Pres­i­dent Trump’s tax re­form

It’s ‘a unique op­por­tu­nity to do something ma­jor’ about a sys­tem no­body likes

The Washington Times Daily - - EDITORIAL -

Pres­i­dent Trump pre­sented his ea­gerly an­tic­i­pated tax-re­form scheme Wednesday and the re­views were, as ex­pected, mixed but hope­ful. “Clearly we have a unique op­por­tu­nity to do something ma­jor here,” said Gary Cohn, direc­tor of the pres­i­dent’s Na­tional Eco­nomic Coun­cil. “It’s our in­ten­tion to cre­ate a huge tax cut and equally as important, a huge sim­pli­fi­ca­tion of the tax sys­tem in Amer­ica.”

The pres­i­dent would slash tax rates on busi­nesses and make ma­jor changes to rates for in­di­vid­u­als, some of them sure to raise the usual howls and squeals, but the re­sult would be real re­form of a tax sys­tem that Jimmy Carter fa­mously called “a dis­grace to the hu­man race.” (Dogs and cats didn’t like it, either.)

The re­forms largely re­flect the cam­paign prom­ises Mr. Trump made, to wide ap­plause, in his cam­paign for pres­i­dent. But there are stark dif­fer­ences. One change likely to pro­voke ob­jec­tions would re­peal pro­vi­sions en­abling in­di­vid­ual tax­pay­ers to deduct state and lo­cal taxes from re­portable in­come on which they pay fed­eral in­come tax. This would par­tic­u­larly hurt tax­pay­ers in high-tax states like New York, Cal­i­for­nia and New Jersey.

The Trump pro­posal would im­pose a top tax rate of 35 per­cent on in­di­vid­u­als, down from 39.6 per­cent at present but more than the 33 per­cent he pro­posed on the stump. A standard de­duc­tion for ev­ery­one would be dou­bled, but de­duc­tions ex­cept for mort­gage in­ter­est and char­i­ta­ble con­tri­bu­tions, in­clud­ing those to re­li­gious in­sti­tu­tions, would be elim­i­nated.

Pres­i­dent Trump and many econ­o­mists ar­gue that tax cuts will make the econ­omy, slug­gish over the past eight years, blos­som and grow, re­strain deficits and re­store public con­fi­dence in the govern­ment.

“We’ve been hear­ing from the [Obama] ad­min­is­tra­tion that 3 per­cent growth is hard to get to, and they couldn’t get there,” says Steven Mnuchin, the sec­re­tary of the Trea­sury, “and that’s why we got this new pres­i­dent. If there had been a 3 per­cent growth maybe there would have been a dif­fer­ent out­come.”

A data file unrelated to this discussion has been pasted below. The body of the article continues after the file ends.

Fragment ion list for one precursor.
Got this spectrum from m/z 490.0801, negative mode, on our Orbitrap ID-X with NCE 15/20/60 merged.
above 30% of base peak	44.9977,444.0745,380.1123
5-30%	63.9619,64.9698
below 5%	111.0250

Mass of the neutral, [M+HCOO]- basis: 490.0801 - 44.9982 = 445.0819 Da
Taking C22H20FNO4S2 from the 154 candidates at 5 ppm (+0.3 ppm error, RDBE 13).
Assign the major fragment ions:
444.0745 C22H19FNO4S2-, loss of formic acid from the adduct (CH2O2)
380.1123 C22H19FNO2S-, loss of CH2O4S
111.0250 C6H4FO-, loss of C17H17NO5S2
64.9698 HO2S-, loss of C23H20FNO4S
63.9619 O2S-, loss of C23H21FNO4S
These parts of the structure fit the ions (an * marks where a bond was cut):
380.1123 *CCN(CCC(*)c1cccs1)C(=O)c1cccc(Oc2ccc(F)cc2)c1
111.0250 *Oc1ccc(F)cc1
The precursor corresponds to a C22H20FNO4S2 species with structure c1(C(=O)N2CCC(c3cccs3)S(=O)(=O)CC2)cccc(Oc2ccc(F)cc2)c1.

But the pres­i­dent’s tax-cut pro­posal, like his pro­posed bud­get, is just that, a pro­posal. Pres­i­dents pro­pose and Congress can, and usu­ally does, dis­pose. Repub­li­cans gen­er­ally praised the pres­i­dent’s pro­posal in the hours lead­ing up to the pres­i­dent’s an­nounce­ment as details be­gan to emerge from the White House. But many con­gress­men in the Grand Old Party are split on the size of the tax cuts in the Grand Old Pro­posal, and which tax breaks, par­tic­u­larly for busi­ness, should stay or go away.

Un­less Mitch Mc­Connell, the leader of the Repub­li­cans in the Se­nate, and Speaker Paul Ryan in the House can keep their troops in line for what­ever fi­nal re­form emerges — and that’s al­ways a big Repub­li­can “if” — the White House will need Demo­cratic votes.

Sen. Charles Schumer, the leader of the Demo­cratic mi­nor­ity in the Se­nate, chimed in with the ex­pected dis­cor­dant note from his place in the shade of the no-no tree, re­flect­ing the Demo­cratic view that Mr. Trump’s pro­pos­als are tilted heav­ily in fa­vor of the pros­per­ous.

Rep. Kevin Brady of Texas, the Repub­li­can chair­man of the House Ways and Means Com­mit­tee that will send the fi­nal pro­posal to Congress, sounded a more pos­i­tive note. “It re­ally makes clear the pres­i­dent’s com­mit­ment to tax re­form and de­liv­er­ing it in a very bold way this year,” he says. “We’ve still got some work to do. There’s no ques­tion about it.”

But tax re­form is fi­nally on the ta­ble, and that’s a start.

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